Conserving your grass properly ensures maximum nutritional yields. Because it retains a sound nutritional profile after cutting and conservation, it provides the nutrition your animals need throughout the year.
In making good quality hay, hayledge or silage, three factors come into play: the time of the cut, the process of silage or hay-making, and the nutritional quality of the grass species and varieties. We can offer advice and help with the first two factors, and we've devoted countless hours of research and testing to give you the very best seed you can sow.
Although overall grass yield is important, the nutritional quality of that grass can have a bigger effect on farm profitability. You don't just need premium forage quality, you have to maximise the content of digestible neutral detergent fibre (dNDF) at each cut. Numerous factors affect dNDF content, including species, variety, plant age, climate, and soil conditions.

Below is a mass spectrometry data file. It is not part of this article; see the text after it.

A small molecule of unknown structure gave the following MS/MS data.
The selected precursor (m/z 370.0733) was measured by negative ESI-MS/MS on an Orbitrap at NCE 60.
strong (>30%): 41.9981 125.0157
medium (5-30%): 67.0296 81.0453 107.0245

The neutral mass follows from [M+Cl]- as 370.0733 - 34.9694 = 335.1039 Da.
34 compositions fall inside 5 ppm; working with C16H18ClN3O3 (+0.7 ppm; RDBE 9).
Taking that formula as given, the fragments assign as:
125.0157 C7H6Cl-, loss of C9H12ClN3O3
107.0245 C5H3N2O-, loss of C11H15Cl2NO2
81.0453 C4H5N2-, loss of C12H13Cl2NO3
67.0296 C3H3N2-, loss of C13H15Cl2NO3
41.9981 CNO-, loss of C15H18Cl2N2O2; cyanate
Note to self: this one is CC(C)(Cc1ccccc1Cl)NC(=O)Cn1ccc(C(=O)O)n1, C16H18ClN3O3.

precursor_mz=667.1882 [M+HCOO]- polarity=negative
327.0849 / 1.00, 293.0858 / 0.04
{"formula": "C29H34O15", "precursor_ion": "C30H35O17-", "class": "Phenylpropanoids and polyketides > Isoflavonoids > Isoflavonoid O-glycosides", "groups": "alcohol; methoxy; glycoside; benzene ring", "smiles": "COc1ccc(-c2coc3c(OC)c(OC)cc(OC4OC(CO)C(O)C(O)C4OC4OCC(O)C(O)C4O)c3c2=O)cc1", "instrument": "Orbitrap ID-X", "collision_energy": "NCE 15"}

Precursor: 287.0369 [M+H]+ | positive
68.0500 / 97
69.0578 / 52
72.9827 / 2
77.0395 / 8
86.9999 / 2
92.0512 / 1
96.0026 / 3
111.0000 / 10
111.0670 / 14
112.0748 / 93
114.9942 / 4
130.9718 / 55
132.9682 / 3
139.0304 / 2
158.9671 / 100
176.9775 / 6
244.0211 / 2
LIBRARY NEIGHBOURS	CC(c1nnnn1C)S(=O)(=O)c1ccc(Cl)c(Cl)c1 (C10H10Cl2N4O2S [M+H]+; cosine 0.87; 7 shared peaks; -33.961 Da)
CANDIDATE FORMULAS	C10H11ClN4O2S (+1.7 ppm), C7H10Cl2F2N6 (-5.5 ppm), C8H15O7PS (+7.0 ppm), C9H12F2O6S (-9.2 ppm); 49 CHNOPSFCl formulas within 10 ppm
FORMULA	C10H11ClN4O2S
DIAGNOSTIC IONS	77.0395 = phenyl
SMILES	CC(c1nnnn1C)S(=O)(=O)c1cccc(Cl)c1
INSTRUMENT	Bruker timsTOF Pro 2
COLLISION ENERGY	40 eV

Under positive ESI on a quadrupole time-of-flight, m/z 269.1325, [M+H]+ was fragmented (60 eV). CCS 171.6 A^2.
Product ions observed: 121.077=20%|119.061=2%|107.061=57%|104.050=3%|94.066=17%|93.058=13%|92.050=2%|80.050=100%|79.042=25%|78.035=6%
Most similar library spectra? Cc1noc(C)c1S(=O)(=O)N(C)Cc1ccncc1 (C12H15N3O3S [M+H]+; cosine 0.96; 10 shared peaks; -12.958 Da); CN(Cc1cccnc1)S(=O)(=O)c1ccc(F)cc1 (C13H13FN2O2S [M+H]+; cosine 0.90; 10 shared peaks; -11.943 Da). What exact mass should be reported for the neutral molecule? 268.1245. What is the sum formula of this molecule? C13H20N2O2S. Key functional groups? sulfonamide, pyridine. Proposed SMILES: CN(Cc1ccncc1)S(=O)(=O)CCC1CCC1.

At our Research Division, we monitor the nutritional value of cut grass at every stage. Using near-infrared scanning, we measure the amount of dry-matter, NDF, and other constituents at harvest time. Later we analyse the same samples in our labs for dNDF and sugar-content. This gives us a dynamic view of the forage quality of each variety over different cuts. It gives us the data we need to create mixtures with optimal yield and stability across the growing season.
The data also goes into our Genome Wide Selection program to help us develop new breeding lines based on their genetic potential to maximise your nutritional yield.
Our ForageMax range contains several grass mixtures that are optimised for conservation. For example, our CutMax and VersaMax mixtures.